As we collated all the information we built Harry and Lucy’s lifetime cashflow model. Initially, this did not look particularly healthy as it had them running out of money around the age of 90. As such, we developed a strategy that included aggressively paying down the debt, increasing the amount paid into Harry’s pension as well as paying into Isas. With everything combined, the cashflow looked much healthier and would allow Harry and Lucy to fully retire at the age of 60.
In our planning meeting we ran through Harry and Lucy’s current situation and the assumptions used. We then talked through our recommendations for every step of the plan and the rationale behind it. We also discussed Harry’s work situation. We established that there was the possibility of working closer to home and only staying away occasionally. It would couple with a drop in income, but we showed Harry and Lucy, using cashflow modelling, that this could be offset by the capital released from the sale of the mid- week flat. This capital could then be used to clear the debt and plug the gap that would be left in retirement savings.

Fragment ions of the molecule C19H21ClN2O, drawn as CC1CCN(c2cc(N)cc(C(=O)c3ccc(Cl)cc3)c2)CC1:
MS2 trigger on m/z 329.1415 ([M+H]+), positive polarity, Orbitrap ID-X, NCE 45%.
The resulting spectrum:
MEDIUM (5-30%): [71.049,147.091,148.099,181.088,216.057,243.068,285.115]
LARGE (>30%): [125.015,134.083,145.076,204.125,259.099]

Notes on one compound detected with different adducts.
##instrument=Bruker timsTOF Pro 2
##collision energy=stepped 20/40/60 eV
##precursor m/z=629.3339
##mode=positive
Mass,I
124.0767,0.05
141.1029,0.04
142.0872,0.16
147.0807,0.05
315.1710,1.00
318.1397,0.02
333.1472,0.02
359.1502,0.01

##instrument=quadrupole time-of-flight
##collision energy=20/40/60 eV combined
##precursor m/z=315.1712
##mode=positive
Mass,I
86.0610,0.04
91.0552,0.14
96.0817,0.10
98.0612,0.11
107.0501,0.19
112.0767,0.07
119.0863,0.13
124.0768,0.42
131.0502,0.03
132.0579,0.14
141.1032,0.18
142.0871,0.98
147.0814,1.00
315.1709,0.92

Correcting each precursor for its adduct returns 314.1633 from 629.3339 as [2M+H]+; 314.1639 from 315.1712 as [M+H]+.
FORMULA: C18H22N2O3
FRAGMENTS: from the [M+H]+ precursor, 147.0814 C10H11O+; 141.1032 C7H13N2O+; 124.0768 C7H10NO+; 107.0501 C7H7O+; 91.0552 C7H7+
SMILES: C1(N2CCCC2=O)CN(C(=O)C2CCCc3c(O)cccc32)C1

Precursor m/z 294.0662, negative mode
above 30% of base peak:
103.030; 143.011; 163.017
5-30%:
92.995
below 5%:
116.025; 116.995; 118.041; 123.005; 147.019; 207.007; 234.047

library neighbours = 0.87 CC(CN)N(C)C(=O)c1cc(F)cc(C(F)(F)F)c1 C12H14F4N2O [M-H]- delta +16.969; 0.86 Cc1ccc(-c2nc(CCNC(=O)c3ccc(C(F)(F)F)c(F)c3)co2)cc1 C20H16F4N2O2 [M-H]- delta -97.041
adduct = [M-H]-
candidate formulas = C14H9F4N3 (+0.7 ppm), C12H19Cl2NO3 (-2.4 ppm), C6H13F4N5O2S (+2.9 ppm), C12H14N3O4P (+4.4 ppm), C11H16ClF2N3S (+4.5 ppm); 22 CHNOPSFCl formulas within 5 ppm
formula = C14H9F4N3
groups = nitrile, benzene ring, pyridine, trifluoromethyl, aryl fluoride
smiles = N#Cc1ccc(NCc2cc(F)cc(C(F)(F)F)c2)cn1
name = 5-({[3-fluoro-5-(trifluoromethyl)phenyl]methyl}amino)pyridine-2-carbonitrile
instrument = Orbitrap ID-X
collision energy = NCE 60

We also reviewed Harry’s pension and the investment strategy being used. The contract was perfectly suitable being open architecture and having a low ongoing cost; however, the cost of the funds, discretionary fund manager and previous adviser had pushed the total expense ratio up to 2.75 per cent per annum. This was before considering undisclosed costs.